A good credit score is imperative if a consumer wants to get a loan, buy a car, or maybe even get a job. Lenders, potential employers, and even some landlords look at credit reports in order to determine whether a person is trustworthy or if she will pay bills on time. Smart consumers monitor their credit reports in order to obtain an accurate picture of their particular credit scores. They review the report to make sure there are no errors listed in their credit histories. If errors do happen to appear, consumers take steps to inform credit bureaus of these errors so that they may be corrected. A credit report normally contains information about payment history, account balances, and whether or not bills have been paid on time.
Consumers can receive access to their credit reports by contacting a variety of agencies. The three main credit report bureaus are Experian, TransUnion, and Equifax. When consumers visit these three sites, they can request their personal credit reports for a reasonable fee. It’s a good idea to request reports on a regular basis to make sure your credit score is an acceptable number. Low credit scores can cause credit applications to be rejected. Higher credit scores can snag you loan, get you approved for a
dream apartment, or win you a lower interest rate. Being aware of the state of your credit can help people take steps to improve bad credit scores. Accessing a credit report also lets consumers know if someone has been opening credit lines under their names. Identity theft is an all too common crime in this day and age, so it’s important to review your credit report frequently.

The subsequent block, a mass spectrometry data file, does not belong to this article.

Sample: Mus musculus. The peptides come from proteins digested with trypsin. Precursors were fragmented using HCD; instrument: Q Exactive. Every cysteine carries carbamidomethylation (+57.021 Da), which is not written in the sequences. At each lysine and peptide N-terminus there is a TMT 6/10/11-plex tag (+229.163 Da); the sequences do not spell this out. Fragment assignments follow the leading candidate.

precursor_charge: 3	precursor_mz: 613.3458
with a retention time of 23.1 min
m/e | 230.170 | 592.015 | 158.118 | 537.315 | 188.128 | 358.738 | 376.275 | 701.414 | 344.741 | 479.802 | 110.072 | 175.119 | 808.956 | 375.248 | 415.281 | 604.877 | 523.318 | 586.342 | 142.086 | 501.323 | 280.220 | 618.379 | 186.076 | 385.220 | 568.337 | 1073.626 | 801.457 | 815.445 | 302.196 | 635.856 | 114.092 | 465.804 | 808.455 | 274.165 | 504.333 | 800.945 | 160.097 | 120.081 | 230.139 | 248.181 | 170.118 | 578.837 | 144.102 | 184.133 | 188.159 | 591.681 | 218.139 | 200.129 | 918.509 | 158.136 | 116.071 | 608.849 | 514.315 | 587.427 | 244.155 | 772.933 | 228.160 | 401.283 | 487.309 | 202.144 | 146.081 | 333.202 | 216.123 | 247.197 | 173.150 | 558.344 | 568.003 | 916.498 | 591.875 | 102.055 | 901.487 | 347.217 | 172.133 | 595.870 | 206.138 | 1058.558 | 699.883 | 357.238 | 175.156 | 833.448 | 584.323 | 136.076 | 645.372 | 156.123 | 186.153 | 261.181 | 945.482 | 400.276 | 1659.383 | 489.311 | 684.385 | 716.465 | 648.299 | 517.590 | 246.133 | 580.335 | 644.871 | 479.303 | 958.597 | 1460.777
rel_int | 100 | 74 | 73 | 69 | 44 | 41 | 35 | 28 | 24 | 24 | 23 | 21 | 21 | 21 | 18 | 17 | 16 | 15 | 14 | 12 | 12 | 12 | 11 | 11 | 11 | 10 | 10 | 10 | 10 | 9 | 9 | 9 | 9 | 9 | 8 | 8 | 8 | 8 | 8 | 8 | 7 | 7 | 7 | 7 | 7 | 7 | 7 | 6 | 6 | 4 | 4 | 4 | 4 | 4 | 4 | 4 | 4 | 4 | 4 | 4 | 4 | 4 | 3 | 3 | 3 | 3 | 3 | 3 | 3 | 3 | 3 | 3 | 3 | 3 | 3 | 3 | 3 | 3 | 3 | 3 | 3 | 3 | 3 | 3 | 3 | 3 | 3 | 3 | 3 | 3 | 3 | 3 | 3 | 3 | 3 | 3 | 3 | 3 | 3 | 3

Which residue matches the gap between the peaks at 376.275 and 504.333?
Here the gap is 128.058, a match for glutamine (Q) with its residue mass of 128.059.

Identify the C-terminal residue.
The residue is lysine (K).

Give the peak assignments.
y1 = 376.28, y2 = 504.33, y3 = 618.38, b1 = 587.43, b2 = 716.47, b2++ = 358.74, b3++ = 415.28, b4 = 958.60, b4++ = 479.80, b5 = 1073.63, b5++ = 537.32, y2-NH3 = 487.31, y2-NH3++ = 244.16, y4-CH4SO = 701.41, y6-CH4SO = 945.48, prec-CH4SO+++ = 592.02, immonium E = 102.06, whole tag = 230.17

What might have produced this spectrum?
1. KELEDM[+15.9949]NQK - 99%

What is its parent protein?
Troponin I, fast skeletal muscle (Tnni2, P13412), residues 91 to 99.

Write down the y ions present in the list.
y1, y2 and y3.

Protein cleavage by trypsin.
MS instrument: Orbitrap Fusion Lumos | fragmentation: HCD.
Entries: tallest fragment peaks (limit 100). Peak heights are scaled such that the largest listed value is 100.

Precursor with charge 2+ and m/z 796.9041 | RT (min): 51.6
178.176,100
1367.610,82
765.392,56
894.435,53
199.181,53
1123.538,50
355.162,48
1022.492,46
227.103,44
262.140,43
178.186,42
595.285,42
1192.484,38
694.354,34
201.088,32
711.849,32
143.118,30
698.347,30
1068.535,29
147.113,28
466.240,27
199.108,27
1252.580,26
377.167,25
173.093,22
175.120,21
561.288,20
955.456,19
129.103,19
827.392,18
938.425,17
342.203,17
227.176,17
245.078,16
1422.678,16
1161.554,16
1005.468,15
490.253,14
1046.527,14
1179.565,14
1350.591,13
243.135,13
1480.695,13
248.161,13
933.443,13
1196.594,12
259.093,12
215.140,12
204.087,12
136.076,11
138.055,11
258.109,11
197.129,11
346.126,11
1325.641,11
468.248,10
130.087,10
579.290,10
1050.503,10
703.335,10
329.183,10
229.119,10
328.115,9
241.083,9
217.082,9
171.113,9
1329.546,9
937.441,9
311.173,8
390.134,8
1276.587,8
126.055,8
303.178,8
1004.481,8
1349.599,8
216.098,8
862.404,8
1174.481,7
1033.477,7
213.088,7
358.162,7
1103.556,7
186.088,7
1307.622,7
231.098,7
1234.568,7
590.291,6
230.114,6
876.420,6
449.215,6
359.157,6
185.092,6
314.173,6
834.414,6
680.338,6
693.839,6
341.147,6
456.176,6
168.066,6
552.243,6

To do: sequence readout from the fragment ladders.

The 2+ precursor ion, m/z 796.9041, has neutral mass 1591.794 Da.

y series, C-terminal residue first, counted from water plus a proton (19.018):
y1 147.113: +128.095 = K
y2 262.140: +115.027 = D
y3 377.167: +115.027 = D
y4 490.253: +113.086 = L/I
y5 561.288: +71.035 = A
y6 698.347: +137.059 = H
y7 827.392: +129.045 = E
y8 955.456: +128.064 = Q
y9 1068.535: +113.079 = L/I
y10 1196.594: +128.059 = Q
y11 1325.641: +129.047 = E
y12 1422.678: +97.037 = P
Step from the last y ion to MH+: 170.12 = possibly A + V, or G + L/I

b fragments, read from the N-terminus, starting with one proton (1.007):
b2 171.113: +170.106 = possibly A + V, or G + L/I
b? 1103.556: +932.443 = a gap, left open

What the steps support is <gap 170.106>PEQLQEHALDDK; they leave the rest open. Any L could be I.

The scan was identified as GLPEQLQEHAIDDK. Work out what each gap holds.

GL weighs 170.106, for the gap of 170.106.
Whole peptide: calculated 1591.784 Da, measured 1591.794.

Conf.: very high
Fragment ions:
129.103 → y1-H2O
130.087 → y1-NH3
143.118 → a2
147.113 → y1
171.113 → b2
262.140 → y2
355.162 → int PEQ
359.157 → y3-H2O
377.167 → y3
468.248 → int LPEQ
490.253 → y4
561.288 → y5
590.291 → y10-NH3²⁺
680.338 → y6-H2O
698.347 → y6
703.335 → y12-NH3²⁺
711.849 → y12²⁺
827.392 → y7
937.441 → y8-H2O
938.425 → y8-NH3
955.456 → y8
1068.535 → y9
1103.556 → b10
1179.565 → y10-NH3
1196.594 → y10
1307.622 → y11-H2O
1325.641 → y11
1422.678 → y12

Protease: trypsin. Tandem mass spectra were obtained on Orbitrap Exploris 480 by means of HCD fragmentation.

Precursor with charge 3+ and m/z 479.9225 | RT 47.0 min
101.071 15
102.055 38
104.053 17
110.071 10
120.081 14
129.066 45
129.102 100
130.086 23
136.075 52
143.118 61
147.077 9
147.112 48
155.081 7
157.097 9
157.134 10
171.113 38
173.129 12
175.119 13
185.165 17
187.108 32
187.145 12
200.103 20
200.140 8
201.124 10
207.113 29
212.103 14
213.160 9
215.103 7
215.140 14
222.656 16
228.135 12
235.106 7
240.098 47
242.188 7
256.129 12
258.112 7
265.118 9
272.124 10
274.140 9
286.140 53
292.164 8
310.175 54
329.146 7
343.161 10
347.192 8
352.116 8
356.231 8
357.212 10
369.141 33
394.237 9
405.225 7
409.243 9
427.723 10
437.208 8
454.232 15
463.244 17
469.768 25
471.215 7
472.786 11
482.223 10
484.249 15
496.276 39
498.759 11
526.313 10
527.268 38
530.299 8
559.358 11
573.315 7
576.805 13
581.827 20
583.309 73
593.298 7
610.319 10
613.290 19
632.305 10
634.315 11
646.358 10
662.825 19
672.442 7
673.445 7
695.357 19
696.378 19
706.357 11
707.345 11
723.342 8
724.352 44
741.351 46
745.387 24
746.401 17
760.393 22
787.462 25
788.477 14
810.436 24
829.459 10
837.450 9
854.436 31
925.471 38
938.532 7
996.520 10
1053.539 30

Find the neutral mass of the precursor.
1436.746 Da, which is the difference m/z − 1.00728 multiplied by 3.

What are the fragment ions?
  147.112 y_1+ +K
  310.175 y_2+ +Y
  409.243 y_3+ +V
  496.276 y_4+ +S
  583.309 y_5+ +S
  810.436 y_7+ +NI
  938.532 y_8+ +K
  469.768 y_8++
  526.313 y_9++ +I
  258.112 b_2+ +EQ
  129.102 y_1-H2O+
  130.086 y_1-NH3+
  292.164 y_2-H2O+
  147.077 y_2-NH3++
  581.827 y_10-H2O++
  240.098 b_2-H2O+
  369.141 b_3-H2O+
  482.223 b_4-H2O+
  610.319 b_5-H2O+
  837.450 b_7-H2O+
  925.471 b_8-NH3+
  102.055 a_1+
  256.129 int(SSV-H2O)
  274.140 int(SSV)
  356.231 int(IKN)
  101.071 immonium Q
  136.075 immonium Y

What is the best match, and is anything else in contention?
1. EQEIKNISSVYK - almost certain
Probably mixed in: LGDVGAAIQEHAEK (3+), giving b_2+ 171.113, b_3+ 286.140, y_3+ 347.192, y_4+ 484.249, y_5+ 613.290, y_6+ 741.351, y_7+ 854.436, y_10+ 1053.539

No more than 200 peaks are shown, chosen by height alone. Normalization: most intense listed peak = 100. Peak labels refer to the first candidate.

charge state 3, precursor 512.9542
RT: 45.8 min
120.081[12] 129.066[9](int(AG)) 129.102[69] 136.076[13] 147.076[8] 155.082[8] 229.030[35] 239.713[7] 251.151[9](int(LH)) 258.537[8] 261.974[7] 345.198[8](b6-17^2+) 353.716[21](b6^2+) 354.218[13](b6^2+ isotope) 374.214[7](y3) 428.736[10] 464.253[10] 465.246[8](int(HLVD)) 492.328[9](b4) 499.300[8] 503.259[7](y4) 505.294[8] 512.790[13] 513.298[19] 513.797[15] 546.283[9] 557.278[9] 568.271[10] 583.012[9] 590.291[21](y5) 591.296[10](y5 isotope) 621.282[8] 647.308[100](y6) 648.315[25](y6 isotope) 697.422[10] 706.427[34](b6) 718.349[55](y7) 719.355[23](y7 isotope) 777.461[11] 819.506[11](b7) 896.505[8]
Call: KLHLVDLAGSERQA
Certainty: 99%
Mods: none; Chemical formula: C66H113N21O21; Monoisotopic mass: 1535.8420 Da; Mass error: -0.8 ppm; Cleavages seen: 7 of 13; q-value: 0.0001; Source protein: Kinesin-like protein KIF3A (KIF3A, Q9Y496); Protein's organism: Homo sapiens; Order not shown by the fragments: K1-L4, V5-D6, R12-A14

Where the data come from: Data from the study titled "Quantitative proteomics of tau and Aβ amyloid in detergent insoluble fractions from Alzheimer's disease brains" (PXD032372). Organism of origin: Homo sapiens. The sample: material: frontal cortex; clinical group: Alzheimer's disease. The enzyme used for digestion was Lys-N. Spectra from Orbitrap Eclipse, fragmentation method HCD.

The Fair and Accurate Credit Transactions Act mandates that every consumer should have access to one free credit report every 12 months. The credit report is compiled by the three major credit bureaus Experian, TransUnion, and Equifax. Such reports can be requested online, by phone, or by mail. If you request your report online, it can be viewed immediately. Reports requested by phone or mail are usually processed within15 days of the request. If consumers wish to review credit reports more than once a year, they will have to pay a fee. The exception to this rule is if someone has been denied a job, loan, or apartment because of a low credit score. If this happens, the consumer is entitled to a free credit report. Consumers can also receive multiple free credit reports if they live in Maryland, New Jersey, Vermont, Maine, Massachusetts, Georgia, or